• Let it be told to the future world, that in the depth of winter, when nothing but hope and virtue could survive, the city and the country, alarmed at one common danger, came forth to meet and to repulse it.
  • To believe that God created a plurality of worlds, at least as numerous as what we call stars, renders the Christian faith at once little and ridiculous; and scatters it in the mind like feathers in the air.
  • The story of the redemption will not stand examination. That man should redeem himself from the sin of eating an apple by committing a murder on Jesus Christ, is the strangest system of religion ever set up.
  • One of the strongest natural proofs of the folly of hereditary right in kings, is, that nature disapproves it, otherwise, she would not so frequently turn it into ridicule by giving mankind an ass for a lion.
  • Here then is the origin and rise of government; namely, a mode rendered necessary by the inability of moral virtue to govern the world; here too is the design and end of government, viz. Freedom and security.
  • The story of the whale swallowing Jonah, though a whale is large enough to do it, borders greatly on the marvelous; but it would have approached nearer to the idea of a miracle if Jonah had swallowed the whale.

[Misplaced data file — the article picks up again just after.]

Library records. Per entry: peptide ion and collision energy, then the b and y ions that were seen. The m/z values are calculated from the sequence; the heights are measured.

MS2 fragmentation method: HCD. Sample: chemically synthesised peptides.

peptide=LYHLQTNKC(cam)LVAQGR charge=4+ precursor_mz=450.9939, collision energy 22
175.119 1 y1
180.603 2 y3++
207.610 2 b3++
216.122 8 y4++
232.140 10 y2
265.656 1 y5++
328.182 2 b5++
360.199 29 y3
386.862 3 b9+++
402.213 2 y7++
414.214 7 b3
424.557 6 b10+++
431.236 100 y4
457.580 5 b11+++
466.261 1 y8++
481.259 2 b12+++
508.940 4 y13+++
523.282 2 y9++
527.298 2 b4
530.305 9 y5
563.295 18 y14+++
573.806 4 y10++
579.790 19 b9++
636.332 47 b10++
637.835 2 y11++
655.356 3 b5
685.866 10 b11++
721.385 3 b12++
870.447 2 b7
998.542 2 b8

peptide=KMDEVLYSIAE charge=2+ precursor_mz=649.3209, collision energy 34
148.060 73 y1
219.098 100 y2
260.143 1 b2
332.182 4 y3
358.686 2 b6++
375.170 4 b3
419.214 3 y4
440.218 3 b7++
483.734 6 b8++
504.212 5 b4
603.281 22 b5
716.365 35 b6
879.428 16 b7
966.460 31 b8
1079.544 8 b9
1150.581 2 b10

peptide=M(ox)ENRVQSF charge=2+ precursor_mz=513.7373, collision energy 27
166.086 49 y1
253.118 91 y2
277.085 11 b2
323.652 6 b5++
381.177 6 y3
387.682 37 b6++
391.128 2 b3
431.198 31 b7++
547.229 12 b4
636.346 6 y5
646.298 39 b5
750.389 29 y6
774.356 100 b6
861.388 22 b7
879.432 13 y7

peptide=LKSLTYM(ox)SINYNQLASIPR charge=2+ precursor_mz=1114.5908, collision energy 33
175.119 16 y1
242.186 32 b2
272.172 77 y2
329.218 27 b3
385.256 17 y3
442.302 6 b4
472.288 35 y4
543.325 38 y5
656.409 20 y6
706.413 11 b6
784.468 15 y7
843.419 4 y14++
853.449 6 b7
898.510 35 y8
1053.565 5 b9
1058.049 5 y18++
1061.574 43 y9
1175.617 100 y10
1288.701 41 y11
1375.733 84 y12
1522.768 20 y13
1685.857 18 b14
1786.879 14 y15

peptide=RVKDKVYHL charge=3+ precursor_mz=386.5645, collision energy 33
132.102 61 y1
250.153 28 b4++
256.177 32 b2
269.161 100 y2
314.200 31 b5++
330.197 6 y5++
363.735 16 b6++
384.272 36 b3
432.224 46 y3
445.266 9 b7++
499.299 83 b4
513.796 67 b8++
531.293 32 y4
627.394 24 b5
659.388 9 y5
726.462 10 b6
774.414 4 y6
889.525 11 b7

• Small islands, not capable of protecting themselves, are the proper objects for kingdoms to take under their care; but there is something absurd, in supposing a continent to be perpetually governed by an island.
  • No country can be called free which is governed by an absolute power; and it matters not whether it be an absolute royal power or an absolute legislative power, as the consequences will be the same to the people.
  • Men did not make the earth… It is the value of the improvements only, and not the earth itself, that is individual property. … Every proprietor owes to the community a ground rent for the land which he holds.
  • As priestcraft was always the enemy of knowledge, because priestcraft supports itself by keeping people in delusion and ignorance, it was consistent with its policy to make the acquisition of knowledge a real sin.
  • The danger to which the success of revolutions is most exposed, is that of attempting them before the principles on which they proceed, and the advantages to result from them, are sufficiently seen and understood.